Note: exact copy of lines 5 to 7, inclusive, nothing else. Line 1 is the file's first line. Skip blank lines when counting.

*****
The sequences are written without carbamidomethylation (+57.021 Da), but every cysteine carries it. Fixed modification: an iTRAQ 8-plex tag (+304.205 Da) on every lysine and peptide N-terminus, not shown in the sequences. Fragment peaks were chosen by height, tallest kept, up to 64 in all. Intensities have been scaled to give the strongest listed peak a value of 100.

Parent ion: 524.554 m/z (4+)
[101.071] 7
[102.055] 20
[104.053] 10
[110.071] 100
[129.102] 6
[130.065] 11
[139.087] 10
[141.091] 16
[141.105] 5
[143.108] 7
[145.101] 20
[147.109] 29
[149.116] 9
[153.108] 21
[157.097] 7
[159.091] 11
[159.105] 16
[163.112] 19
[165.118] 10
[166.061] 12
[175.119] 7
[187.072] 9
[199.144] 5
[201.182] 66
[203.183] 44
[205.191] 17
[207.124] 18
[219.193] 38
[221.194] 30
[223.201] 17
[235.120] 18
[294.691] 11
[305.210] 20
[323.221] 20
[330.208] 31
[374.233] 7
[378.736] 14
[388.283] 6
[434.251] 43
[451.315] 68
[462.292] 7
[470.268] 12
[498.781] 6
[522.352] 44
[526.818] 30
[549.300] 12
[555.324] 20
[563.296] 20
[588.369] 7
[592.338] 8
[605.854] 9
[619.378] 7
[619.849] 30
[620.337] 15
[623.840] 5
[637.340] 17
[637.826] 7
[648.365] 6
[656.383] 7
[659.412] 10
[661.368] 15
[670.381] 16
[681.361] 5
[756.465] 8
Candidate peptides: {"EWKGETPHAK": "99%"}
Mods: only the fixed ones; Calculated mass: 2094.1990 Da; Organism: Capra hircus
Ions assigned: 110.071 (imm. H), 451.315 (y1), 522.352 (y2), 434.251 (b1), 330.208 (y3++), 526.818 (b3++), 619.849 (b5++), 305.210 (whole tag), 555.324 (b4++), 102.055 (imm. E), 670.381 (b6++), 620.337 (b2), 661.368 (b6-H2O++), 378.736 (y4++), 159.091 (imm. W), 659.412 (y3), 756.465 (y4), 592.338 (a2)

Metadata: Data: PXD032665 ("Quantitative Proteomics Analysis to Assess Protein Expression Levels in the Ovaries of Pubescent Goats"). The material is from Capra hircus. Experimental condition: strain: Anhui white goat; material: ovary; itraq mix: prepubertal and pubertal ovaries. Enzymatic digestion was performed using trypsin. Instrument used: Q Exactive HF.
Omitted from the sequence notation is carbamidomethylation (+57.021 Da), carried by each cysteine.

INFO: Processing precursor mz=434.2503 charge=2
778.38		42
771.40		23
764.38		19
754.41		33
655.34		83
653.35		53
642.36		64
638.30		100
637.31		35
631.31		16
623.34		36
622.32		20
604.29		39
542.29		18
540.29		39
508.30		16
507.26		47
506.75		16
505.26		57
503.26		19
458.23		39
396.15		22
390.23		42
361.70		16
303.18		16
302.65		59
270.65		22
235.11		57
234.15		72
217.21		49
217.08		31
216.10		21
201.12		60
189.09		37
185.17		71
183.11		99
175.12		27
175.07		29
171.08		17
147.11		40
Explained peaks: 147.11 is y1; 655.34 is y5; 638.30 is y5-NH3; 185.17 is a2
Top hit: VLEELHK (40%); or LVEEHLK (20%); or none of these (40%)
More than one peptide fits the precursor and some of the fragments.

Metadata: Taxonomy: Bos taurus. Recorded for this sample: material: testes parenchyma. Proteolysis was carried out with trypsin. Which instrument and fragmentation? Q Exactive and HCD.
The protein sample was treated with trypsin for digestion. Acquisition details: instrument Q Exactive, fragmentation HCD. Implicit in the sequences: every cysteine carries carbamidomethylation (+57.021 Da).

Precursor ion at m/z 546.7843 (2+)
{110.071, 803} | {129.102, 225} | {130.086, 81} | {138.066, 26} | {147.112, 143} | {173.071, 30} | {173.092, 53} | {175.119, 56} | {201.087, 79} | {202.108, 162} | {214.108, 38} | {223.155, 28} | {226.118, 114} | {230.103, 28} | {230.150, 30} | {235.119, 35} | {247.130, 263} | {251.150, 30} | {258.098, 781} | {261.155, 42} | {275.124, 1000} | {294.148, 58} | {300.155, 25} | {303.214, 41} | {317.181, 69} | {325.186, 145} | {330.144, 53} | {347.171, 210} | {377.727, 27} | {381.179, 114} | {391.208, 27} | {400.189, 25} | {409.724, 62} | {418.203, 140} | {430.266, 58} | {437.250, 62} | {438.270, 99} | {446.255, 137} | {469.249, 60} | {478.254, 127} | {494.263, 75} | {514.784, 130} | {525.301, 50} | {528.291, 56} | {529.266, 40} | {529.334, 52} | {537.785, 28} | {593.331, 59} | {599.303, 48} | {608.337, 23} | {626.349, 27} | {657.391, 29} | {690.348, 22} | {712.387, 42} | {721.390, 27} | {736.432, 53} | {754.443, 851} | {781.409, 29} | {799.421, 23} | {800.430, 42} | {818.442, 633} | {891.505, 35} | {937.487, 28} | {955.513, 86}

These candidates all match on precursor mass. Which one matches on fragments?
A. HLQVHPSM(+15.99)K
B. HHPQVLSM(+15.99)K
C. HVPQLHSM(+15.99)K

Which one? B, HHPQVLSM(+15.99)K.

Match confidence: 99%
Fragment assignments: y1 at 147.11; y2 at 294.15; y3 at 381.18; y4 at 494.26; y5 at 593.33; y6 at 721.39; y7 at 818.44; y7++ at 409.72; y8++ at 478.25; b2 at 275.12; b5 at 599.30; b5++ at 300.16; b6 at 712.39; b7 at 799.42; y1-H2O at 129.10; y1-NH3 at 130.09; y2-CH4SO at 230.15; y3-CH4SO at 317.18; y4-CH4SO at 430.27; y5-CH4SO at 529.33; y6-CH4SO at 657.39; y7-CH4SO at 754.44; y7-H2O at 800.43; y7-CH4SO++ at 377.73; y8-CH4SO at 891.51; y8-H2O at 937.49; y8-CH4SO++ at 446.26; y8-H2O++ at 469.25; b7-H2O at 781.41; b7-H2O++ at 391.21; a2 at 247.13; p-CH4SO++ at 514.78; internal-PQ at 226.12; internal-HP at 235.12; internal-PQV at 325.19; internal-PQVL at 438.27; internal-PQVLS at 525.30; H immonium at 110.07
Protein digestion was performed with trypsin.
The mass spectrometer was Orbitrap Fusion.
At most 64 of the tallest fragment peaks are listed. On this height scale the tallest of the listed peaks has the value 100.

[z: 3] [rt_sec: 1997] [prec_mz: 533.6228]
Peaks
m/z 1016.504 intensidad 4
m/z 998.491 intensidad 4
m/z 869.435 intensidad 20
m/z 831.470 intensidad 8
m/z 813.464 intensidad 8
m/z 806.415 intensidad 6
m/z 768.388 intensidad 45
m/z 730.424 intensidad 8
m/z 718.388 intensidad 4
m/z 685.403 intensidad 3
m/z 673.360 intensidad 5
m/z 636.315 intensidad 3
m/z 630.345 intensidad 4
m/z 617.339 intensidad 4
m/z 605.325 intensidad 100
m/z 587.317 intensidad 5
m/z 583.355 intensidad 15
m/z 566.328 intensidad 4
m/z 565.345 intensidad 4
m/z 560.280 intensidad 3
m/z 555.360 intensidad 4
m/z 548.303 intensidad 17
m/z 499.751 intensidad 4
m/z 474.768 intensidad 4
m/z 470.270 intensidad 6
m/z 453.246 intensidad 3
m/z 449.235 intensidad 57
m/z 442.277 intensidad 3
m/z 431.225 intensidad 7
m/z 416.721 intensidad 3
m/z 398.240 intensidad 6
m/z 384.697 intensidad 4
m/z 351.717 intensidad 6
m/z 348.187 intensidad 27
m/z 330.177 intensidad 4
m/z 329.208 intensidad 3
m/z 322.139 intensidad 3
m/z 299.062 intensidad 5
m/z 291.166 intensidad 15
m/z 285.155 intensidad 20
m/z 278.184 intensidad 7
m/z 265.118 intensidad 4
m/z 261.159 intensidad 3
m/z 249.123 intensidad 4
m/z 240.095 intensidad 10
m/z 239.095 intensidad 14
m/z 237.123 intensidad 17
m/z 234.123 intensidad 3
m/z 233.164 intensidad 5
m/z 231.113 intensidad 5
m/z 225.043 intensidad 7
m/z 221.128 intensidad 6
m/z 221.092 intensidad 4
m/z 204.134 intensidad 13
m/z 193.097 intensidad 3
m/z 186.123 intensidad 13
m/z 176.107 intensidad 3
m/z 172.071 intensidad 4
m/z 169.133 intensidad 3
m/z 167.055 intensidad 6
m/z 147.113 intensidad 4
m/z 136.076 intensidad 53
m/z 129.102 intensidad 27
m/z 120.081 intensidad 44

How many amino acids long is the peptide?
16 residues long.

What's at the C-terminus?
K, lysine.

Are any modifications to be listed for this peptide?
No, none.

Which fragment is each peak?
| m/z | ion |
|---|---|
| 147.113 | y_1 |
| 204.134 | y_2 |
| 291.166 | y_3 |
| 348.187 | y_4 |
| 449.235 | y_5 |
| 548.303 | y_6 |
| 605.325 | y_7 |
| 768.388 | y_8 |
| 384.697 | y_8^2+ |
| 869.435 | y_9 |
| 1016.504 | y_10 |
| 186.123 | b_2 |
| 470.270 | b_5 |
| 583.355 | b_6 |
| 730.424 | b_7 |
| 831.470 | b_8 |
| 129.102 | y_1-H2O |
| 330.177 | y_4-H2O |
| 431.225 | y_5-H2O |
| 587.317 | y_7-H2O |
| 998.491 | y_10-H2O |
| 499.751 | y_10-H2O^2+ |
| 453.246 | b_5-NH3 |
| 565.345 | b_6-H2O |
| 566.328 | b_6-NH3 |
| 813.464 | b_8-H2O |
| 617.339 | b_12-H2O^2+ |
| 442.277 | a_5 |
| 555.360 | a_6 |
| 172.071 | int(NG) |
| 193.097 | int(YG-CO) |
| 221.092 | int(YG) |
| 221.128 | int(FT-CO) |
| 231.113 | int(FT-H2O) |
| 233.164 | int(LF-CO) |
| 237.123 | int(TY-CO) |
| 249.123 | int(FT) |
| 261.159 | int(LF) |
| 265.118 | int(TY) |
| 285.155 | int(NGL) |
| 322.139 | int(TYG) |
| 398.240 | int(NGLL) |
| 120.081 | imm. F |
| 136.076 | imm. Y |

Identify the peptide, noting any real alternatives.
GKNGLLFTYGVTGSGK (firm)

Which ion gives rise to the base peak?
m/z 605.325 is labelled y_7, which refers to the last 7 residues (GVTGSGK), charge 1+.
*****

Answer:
[104.053] 10
[110.071] 100
[129.102] 6